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Lewes, Delaware
Jim's Towing Service
March 2, 2012     Cape Gazette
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March 2, 2012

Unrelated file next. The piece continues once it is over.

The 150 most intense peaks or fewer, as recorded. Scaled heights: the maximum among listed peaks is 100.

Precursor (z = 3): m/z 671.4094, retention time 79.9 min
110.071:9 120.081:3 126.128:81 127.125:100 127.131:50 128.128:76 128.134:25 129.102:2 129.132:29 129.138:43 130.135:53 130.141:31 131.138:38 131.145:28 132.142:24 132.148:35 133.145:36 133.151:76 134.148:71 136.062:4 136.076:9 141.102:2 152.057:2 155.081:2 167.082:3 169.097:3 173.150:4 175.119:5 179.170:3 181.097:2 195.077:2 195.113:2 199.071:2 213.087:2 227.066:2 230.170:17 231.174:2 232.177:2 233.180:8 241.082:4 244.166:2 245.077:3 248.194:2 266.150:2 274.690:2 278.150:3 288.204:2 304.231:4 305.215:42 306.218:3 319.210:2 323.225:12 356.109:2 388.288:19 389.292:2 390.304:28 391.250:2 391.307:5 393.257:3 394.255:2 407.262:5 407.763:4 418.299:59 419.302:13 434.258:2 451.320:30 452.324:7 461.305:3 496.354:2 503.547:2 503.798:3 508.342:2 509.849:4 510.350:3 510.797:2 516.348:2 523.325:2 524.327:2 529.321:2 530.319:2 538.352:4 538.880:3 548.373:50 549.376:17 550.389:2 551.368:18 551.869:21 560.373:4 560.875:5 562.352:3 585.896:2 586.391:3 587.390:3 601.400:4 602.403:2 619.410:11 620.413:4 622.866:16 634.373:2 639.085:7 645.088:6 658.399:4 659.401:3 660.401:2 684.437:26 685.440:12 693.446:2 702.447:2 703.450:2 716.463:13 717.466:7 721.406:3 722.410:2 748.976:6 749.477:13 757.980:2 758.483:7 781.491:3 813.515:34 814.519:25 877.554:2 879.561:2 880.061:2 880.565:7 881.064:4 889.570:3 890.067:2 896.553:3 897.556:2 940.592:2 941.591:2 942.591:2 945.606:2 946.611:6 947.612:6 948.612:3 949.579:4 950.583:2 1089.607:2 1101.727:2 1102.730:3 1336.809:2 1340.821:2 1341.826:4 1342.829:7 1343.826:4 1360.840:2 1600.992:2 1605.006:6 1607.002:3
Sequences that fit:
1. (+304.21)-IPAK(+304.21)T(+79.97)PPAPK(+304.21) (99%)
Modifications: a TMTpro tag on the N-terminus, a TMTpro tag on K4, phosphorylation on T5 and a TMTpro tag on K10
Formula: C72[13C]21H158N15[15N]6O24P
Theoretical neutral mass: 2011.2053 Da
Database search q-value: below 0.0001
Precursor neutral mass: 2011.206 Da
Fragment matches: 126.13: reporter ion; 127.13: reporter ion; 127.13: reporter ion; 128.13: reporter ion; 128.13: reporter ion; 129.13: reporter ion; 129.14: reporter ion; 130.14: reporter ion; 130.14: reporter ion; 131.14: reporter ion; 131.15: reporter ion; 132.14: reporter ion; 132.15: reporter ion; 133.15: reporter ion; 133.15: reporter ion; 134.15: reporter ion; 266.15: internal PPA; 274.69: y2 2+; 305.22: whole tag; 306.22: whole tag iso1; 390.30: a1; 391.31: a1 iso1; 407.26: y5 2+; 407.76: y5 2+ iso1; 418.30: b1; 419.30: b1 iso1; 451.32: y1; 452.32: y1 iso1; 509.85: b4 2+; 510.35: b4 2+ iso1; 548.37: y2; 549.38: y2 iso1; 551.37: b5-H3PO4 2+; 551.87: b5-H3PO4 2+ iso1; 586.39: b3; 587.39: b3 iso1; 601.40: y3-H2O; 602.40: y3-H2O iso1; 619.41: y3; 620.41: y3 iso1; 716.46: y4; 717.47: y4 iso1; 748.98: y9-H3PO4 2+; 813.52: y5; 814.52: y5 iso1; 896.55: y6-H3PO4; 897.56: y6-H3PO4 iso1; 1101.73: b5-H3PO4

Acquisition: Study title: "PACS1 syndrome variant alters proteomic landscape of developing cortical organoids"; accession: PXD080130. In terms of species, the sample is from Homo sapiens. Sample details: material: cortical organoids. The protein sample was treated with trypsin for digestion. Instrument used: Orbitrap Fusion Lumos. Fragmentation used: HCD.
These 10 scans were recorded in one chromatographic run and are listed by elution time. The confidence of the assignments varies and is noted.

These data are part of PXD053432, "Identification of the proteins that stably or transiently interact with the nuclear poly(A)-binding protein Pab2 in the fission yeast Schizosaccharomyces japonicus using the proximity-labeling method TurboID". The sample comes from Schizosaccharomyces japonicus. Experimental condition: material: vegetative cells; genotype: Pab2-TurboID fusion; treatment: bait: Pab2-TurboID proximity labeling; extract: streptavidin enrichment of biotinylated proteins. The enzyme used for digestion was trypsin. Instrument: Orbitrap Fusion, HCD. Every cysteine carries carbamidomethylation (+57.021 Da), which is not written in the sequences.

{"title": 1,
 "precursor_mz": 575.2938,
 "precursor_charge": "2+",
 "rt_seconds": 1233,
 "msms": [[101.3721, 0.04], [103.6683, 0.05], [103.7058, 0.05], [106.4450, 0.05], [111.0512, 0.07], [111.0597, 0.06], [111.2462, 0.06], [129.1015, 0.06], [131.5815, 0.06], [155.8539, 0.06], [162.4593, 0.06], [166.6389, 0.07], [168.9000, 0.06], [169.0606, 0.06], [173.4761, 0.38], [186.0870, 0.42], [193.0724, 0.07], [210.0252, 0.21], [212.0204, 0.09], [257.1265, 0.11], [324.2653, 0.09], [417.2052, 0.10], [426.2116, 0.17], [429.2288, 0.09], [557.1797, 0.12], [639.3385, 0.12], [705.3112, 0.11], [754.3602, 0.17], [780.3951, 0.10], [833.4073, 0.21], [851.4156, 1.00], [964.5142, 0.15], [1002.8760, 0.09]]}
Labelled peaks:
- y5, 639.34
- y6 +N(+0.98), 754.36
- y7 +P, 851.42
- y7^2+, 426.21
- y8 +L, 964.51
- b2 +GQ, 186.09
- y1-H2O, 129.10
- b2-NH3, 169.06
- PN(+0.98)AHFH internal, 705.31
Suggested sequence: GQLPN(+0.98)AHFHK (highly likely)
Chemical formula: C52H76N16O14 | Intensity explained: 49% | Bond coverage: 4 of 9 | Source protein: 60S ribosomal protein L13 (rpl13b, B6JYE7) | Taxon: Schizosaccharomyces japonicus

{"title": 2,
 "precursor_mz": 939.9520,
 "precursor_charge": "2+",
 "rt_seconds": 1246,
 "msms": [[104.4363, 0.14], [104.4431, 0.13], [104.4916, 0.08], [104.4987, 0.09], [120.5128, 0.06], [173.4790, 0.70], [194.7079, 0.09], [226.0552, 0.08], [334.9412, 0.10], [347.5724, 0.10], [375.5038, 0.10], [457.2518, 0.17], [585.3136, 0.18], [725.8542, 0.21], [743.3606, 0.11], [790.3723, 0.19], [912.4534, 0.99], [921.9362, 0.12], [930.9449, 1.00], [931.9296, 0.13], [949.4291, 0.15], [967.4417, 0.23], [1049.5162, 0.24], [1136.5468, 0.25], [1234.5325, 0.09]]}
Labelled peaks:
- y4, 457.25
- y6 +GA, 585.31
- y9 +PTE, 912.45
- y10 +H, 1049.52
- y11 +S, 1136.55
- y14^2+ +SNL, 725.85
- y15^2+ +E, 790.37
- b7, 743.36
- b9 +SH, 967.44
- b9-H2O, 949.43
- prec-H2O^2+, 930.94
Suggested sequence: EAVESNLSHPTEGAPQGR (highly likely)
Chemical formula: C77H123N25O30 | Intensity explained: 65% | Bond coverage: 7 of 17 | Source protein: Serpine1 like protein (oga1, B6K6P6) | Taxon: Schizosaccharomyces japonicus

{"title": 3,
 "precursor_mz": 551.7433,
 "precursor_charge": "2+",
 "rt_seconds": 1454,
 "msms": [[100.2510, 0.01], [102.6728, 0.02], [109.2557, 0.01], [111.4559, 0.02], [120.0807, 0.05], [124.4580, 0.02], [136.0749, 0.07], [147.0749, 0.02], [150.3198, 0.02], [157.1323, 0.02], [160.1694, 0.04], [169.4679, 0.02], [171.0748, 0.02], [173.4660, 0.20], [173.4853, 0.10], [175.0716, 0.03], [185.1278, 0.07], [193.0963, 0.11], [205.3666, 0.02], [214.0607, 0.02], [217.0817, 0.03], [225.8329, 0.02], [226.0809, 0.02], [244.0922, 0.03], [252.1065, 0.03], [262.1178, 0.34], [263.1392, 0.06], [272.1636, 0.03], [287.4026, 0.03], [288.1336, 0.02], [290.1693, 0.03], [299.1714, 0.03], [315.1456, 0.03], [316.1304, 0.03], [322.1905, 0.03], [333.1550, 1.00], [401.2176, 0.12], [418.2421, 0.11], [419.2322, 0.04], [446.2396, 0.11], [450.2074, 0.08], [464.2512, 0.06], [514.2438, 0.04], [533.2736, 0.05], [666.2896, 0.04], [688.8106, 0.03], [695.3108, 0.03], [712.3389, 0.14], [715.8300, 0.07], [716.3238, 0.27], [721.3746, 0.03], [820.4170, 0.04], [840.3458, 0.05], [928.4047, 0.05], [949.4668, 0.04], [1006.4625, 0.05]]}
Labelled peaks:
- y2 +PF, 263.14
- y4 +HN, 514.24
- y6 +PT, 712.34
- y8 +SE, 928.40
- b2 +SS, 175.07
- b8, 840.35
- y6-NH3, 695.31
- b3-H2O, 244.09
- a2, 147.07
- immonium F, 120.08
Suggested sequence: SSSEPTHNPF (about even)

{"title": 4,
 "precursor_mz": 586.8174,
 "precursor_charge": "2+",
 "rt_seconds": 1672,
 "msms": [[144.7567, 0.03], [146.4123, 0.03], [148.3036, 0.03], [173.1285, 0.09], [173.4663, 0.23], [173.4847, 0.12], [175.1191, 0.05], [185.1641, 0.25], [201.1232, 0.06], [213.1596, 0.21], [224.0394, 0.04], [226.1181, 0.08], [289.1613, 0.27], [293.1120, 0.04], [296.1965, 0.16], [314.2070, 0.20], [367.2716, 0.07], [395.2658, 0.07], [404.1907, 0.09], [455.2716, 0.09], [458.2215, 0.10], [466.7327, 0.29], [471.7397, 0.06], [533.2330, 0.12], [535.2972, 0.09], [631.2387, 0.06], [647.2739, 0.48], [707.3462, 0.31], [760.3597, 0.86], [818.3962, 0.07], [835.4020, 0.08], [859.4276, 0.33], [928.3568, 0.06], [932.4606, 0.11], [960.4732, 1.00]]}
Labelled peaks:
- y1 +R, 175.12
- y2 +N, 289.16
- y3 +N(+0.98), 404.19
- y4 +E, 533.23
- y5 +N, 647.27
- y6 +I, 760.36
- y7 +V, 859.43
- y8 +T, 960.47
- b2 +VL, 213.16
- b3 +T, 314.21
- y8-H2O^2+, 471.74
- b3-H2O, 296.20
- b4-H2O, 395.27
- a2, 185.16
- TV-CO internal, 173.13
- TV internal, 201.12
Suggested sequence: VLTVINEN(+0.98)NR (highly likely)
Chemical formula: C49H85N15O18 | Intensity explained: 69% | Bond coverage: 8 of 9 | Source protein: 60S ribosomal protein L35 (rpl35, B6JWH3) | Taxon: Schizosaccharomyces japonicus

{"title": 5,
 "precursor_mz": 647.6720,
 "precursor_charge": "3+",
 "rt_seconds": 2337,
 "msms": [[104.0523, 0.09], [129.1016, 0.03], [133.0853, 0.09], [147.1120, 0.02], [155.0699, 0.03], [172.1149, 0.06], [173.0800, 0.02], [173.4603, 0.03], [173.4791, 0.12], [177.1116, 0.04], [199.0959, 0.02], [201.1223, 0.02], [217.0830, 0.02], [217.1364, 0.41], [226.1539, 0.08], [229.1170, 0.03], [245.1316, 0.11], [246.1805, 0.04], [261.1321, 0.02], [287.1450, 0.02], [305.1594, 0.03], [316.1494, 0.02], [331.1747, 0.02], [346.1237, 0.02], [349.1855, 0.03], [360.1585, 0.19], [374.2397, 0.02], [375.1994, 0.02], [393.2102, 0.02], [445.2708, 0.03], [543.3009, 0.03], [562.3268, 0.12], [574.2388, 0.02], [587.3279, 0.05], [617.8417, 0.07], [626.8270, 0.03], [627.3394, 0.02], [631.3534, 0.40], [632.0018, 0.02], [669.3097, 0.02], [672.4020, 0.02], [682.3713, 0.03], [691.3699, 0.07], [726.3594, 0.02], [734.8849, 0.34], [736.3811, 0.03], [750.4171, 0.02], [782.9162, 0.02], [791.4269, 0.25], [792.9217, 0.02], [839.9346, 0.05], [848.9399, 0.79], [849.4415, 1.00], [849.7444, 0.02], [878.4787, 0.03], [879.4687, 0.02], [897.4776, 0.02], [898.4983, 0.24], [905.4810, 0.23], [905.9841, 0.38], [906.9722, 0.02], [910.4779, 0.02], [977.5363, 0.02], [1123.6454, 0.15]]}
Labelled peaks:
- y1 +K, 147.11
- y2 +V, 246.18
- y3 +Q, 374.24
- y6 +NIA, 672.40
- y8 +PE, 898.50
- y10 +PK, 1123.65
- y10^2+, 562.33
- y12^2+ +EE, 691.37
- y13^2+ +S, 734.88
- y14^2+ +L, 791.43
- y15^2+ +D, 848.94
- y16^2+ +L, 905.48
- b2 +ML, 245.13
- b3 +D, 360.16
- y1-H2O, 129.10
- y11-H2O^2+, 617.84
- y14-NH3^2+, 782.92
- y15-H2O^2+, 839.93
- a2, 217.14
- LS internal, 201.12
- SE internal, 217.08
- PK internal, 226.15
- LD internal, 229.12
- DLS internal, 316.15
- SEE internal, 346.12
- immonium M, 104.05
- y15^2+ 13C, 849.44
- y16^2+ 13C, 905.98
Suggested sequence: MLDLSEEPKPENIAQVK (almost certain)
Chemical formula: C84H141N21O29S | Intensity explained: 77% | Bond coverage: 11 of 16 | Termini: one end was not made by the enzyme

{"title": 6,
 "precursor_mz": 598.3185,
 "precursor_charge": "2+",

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Cape Gazette II II I i01 II=II IIY. ILl! i I II=II Affordable STEVEN BILLUPS PHOTOS St~SS~! COUWfY HAt~ I?~'~~ FOt HUMANITY held a key presentation and blessing of the two new houses in the George- town Point subdivision Feb. 24. Duringthe ceremony, representatives from Federal Home Loan Bank Of Pittsburgh's Affordable Housing Program presented a check for $250,000 to SCHFH to help fund the second phase of construction. FHLBank admin- isters the housing program with the assistance of local financial institutions, including Fulton Bank, which helped Sussex Habi- tat apply for the grant An earlier FHLBank grant, also for $250,000 and delivered by Fulton Bank, helped fund the first phase of the 22-home project. Shown after the presentation of the keys are (I-r) Habitat volunteer Bob Patterson, AmeriCorps Volunteer Jessica Rick new homeowner Areli Garride, husband Alfonso Sanchez, sister Teresa Garrido, and new homeowners Julian Roblero and Blanca Perez. Congressman John Carney was the keynote speaker for the event. Carney said, "Every Delawarean should have a safe, affordable place to live and raise a family. This grant is important to families in our community, and it leads to other opportu- nities such as homeowner education training lessons and financial management, which help families improve their situation over the long term. I applaud the Feder- al Home Loan Bank and Sussex County Habitat for Humanity for the tremendous work in our state and wish nothing but the best for the families who will soon be joining the Georgetown Point community." Shown laying hands on one of the new homes for the blessing are (I-r) Jeff Joseph, SCHFH president; U.S. Con- gressman John Carney; and Dave Buch- es, FHLBank. Presenting the grant check to SCHFH are (I-r) Linda Price, Fulton Bank; Kevin Gilmore, SCHFH executive director; Congressman John Carney; Dave Buches, FHLBank; and Larry Rohlfing; Fulton Bank. s we begin to look for- ward to warm days ahead, the month of March may stand to remind us of our American duty. That duty. is to throw out any- thing you can touch, feel or see, even assuming we are in the ear- ly stages of cataracts. Yes, March is one of those months when Americans take to their garages, pitching and shov- eling like some mad dictator in the throes of his last days before the coup. It's the kind of frenzy you often experience if you are leaving the presidency and the Mayflower moving van is back- ing up to the White House well ahead of schedule. If the inside ofyour house or garage has started to resemble a branchof Sam's Club, then I'd say it's proiect time. Sure, it's embarrassing to recognize iust what one will accumulate when they have no life and no friends, but those oven mitts in the shape of lobsters will never be returned to the Qyc network now. This is why I always do my spring cleaning in the middle of the night. Now, you can donate a lot of items to the less fortunate. But in your case, the stuffyou own is probably in such pathetic shape even the downtrodden will shun it. Believe me, they would rather curl up in their corrugated boxes in the alley than accept what you have festering in your garage / Books arq items that many people havq stored up for the winter. It's tim to go through them, especlally if you have mul- tiple copies of valuable historical novels such as "Valley of the Dolls," "RetUrn to Valley of the Dolls" and 'lThe Extra Optical Big Print V lley of the Dolls." In fact, very ot en I get bogged down just s timming the impor- tant parts, v h'lch usually begin with, "and the windows steamed up as the tWo bodies came to- gether..." wgll, never mind. The point is not o get distracted with the stuff you are throwing out, unless qf course it is under- lined in ink0r there is a picture of a pirate tqaring off a malden's blouse on the cover. Now I also seem to have a lot of metal and canvas stuffin my garage, which I assume was some kind qf furniture at one time. You never know, though, when you are going to need a three-legged beach chair that has one plastic slat attached to a rotted termite-infested wooden handle. So you have to pick through this stuff carefully. Okay, I really should warn you o also of the hazards of cleaning out a garage or attic, for that matter. Very often, you will find thaffyou lived another life. Not that you will understand this, but you will have to be prepared for questions. For instance, one year as I sorted through the rusted-out Weber grillS piled along the side of the garage, the car batteries that had eaten through the ce- ment floor and the mountains of expired coupons, I came across a very unique item. It was sort of oblong and unfolded with four legs that followed in that shape. There also was a ragged canvas cover on it. Eventually I realized it was an ironing board. Which brought up the question, did I live some sort of life where I ironed clothes? Maybe I worked in a dry cleaner's. Maybe I was desti- tute, raising six kids alone in a shack in the prairie land and took in laundry. Oh, I had heard of ironing be- fore; I iust didn't realize I might have experienced such a thing. And a word of caution, keep away from that area where you have stOred your adult children's belongings, lust because they moved out long ago, don't think they won't want a full account- ing of where those wallet-size photos from the first grade or their plastic first-place trophy with someone else's name on it are stored. The best advice I have when you raise that garage door this spring is to look care- fully at the items and then just go out and buy a boat. I think you may be able to squeeze it in if you work it right.